27 Nov 2013, 03:49 PM Reply Like
  • LarryMelman
    , contributor
    Comments (1637) | Send Message
    Thanks for the info. I don't follow your conclusion. I am decidedly not a "dividend type investor". I simply have yet to learn about these more complicated option plays.
    27 Nov 2013, 03:53 PM Reply Like
  • Tom Armistead
    , contributor
    Comments (6294) | Send Message
    Author’s reply » I'm sorry Larry, I wasn't trying to call you names or anything.


    I'm basically a dividend or buy and hold investor, but I like to do a few speculative trades from time to time. Of course options are handy for that type of thing.


    I've avoided the butterflies and the iron condors, etc., too complicated for me. Basically I use options to make directional bets.
    27 Nov 2013, 04:00 PM Reply Like
  • bbmaven
    , contributor
    Comments (82) | Send Message
    I actually have a similar bullish reversal in place, but am trying to sort out what buying the Jan16 leaps and selling a vertical call spread means. Does this mean that you have sold the July14 22's and bought the July14 26's?


    27 Nov 2013, 04:28 PM Reply Like
  • Tom Armistead
    , contributor
    Comments (6294) | Send Message
    Author’s reply » That's what I was trying to say. I'm self taught on options, and terminology varies, but seeing as how I received money for the spread I figure I sold it.
    27 Nov 2013, 04:38 PM Reply Like
  • amfox1
    , contributor
    Comments (27) | Send Message
    It's probably easier to use numbers.


    The Jan16 15 LEAPs cost $9 to buy. It only has $0.10 of time premium since they are so deep in-the-money, so it is a leveraged way to profit from moves in the underlying stock.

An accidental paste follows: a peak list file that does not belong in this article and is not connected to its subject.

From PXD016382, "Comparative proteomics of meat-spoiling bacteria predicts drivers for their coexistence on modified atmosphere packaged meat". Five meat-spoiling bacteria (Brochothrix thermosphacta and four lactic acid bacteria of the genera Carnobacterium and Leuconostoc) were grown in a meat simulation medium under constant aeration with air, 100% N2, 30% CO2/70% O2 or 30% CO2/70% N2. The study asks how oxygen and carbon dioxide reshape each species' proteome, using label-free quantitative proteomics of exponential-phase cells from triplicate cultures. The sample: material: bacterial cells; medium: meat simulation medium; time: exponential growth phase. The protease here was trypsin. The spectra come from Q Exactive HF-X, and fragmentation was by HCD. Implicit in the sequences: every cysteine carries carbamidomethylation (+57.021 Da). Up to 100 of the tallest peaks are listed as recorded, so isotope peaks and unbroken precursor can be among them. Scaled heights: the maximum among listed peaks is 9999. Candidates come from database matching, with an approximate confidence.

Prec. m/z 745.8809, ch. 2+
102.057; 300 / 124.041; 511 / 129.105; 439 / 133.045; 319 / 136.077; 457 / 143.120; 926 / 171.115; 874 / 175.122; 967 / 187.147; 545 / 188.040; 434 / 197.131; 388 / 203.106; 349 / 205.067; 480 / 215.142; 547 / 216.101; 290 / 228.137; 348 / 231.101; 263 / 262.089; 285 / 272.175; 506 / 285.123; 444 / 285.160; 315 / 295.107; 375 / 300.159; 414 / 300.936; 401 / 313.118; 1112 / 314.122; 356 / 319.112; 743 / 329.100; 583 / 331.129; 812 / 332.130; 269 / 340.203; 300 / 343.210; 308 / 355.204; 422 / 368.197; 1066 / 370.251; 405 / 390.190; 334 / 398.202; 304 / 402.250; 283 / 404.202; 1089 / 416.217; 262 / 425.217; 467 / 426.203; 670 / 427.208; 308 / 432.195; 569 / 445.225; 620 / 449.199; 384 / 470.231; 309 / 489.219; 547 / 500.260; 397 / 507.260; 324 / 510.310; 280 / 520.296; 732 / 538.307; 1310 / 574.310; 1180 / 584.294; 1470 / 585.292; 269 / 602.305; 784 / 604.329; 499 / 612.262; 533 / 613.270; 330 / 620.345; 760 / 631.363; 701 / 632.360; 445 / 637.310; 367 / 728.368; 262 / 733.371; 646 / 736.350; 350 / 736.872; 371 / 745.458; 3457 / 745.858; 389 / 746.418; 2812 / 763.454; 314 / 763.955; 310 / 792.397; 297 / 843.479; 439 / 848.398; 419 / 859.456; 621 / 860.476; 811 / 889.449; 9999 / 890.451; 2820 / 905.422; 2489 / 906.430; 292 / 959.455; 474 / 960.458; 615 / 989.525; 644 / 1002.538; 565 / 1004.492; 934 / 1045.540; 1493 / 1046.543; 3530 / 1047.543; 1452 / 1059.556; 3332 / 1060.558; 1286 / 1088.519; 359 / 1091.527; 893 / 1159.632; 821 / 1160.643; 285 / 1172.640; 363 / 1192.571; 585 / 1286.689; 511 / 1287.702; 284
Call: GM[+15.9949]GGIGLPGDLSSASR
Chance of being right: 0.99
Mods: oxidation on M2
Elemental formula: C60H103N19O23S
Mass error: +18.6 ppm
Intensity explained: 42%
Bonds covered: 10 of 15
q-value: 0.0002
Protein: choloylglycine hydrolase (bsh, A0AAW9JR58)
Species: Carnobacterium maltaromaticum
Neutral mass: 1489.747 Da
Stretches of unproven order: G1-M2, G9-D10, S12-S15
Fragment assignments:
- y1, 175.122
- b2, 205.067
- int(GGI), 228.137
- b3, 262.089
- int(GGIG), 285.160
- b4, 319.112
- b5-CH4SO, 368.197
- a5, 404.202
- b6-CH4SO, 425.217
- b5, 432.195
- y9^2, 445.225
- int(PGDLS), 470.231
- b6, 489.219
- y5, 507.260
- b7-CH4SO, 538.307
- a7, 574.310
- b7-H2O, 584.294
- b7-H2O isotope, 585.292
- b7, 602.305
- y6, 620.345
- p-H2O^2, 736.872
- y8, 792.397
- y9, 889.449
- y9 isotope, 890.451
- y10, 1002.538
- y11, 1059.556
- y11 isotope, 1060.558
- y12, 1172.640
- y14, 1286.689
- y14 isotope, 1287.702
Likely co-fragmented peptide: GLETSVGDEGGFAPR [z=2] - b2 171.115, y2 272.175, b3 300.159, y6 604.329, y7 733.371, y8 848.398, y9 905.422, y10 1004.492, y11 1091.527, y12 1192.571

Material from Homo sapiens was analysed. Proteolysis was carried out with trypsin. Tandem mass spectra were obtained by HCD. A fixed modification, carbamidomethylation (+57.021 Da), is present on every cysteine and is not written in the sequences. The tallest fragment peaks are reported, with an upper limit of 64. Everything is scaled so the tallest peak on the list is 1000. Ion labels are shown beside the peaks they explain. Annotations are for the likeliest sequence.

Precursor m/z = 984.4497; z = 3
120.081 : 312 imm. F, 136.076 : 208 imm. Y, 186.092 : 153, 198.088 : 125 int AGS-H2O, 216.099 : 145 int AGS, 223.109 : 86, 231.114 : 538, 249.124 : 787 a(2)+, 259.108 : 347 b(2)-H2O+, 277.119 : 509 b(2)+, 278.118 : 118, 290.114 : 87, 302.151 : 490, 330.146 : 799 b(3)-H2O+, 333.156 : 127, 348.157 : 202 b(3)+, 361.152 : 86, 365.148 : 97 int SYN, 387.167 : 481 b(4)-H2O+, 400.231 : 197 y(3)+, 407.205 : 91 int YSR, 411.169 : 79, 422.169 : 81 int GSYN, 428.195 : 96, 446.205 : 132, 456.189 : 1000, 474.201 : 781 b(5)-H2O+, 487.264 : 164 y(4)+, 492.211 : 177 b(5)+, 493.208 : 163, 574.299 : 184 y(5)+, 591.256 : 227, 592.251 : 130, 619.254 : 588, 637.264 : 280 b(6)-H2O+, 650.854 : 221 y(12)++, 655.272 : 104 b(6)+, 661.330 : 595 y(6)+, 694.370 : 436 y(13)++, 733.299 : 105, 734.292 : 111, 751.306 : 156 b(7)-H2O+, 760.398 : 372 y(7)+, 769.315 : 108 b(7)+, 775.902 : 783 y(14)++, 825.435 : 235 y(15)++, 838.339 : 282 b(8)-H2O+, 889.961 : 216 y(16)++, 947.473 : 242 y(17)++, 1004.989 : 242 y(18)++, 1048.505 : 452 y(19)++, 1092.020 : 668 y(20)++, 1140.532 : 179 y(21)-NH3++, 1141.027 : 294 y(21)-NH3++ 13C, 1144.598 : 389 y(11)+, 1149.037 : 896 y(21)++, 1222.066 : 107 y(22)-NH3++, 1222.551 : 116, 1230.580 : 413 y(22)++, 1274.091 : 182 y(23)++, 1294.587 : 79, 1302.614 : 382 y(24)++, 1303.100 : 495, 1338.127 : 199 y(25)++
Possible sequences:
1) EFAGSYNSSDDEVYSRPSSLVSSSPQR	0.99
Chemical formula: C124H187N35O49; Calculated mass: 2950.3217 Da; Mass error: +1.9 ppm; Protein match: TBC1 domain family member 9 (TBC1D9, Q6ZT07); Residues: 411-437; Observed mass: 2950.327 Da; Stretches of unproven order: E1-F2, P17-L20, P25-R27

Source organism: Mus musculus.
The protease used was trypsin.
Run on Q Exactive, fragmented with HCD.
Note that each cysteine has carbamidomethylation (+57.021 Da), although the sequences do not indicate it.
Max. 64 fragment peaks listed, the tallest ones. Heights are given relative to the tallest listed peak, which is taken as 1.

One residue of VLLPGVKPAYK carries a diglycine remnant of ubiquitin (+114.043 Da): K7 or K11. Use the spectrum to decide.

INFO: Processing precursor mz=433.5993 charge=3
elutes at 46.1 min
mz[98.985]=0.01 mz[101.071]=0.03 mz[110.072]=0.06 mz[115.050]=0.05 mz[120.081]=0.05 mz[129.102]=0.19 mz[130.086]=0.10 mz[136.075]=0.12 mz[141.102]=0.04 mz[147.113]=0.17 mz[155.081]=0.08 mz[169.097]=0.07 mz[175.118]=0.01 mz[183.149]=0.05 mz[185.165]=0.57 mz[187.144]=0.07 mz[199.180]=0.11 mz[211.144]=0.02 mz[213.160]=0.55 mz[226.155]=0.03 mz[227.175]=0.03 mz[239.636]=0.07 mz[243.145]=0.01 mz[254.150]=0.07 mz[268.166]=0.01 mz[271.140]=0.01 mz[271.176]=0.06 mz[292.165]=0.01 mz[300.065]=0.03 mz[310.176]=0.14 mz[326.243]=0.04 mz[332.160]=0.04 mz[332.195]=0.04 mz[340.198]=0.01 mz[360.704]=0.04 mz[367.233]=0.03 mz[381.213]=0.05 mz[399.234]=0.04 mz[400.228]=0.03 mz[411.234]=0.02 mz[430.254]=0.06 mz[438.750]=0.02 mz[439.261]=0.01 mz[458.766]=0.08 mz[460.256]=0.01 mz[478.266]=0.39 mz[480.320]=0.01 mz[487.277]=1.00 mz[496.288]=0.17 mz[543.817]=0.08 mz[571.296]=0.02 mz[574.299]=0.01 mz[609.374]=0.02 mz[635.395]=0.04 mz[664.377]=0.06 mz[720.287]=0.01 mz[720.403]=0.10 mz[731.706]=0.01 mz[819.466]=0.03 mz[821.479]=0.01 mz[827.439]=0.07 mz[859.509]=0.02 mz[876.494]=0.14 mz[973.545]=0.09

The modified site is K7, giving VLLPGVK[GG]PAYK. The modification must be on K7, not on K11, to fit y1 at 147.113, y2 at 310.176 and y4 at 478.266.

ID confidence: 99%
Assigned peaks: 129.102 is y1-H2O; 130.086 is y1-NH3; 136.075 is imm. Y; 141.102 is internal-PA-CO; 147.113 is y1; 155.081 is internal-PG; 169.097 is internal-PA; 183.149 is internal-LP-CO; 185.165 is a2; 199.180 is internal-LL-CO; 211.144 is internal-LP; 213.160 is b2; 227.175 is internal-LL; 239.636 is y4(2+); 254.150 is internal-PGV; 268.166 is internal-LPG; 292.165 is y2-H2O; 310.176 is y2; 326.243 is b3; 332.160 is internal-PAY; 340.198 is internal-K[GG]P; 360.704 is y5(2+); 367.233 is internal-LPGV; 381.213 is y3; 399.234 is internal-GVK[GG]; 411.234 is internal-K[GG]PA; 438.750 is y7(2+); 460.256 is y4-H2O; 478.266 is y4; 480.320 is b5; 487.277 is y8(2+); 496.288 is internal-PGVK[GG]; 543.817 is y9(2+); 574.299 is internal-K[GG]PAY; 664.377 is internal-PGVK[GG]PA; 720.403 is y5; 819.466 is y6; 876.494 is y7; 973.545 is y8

The July 22/26 bear call spread results in a credit of approx. $2.25.


    Therefore, Tom could leg into these positions for $6.75, plus transaction costs.


    Tom's break-even on the spread is 24.25 (absent transaction costs), approx 1.5% above today's 23.90 close, and makes money below 24.25 to 22. Tom's break-even on the LEAP is 24 (absent transaction costs) and makes money above 24.


    At 22, Tom loses $2 on the LEAP but keeps the entire $2.25 credit on the spread.


    At 24, Tom breaks even on the LEAP and keeps $0.25 of the credit on the spread.


    At 26, Tom makes $2 on the LEAP but pays out $4 on the spread (net $1.75 loss, giving effect to the credit).


    Above 26, Tom will make money on the LEAP but has capped his losses on the spread.


    BTW, the risk reversal (short July 22 put, long July 26 call) results in a 0.26 credit (absent transaction costs) and therefore is break-even or better above $21.74, although the trade will not make more than the initial credit until INTC goes above 26.
    27 Nov 2013, 05:07 PM Reply Like
  • Hendershott
    , contributor
    Comments (1891) | Send Message
    INTC, flat revenues for 2014. Why fool around with this stock? It's unlikely to have a significant move for a couple of quarters.
    28 Nov 2013, 06:51 PM Reply Like
  • Tom Armistead
    , contributor
    Comments (6294) | Send Message
    Author’s reply » It's hard to know exactly when the stock will pop, if it does.


    The options strategy I'm using doesn't tie up a lot of cash, and doesn't get involved with small moves up and down.
    28 Nov 2013, 07:05 PM Reply Like